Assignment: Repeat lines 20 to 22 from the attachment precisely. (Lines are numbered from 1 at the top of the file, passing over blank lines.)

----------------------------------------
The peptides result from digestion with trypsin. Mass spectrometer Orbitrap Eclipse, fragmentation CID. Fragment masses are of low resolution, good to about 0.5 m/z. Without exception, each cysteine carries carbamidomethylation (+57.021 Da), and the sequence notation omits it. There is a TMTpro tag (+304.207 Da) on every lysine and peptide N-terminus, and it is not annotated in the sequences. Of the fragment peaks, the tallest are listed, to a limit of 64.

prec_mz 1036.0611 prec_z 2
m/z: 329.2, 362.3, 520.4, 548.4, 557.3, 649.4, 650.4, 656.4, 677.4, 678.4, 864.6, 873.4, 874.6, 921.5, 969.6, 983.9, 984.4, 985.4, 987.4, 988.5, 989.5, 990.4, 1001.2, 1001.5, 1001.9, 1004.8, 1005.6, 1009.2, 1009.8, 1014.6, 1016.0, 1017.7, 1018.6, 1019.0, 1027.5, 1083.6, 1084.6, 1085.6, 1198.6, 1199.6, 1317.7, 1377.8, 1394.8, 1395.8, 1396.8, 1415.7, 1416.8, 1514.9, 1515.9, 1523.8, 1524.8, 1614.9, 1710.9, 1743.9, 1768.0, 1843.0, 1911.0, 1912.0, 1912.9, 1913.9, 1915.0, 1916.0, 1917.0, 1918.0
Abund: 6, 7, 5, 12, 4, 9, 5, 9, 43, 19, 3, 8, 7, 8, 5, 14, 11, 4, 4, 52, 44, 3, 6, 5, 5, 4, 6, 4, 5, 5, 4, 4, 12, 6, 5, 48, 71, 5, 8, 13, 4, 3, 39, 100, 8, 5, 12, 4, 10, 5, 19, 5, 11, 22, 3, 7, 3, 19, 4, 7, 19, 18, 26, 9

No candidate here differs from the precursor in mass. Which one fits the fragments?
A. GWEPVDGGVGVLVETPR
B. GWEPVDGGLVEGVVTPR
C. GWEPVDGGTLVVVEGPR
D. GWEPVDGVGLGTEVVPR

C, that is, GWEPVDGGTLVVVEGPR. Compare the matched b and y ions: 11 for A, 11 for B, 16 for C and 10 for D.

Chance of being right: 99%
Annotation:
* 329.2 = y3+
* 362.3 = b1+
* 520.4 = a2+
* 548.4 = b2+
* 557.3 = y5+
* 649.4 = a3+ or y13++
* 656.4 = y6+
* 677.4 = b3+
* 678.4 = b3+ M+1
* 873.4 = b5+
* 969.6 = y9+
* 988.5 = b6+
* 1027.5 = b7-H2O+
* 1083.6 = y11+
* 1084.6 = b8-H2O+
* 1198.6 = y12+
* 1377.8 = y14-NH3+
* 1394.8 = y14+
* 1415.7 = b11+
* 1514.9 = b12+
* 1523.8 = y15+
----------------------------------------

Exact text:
* 677.4 = b3+
* 678.4 = b3+ M+1
* 873.4 = b5+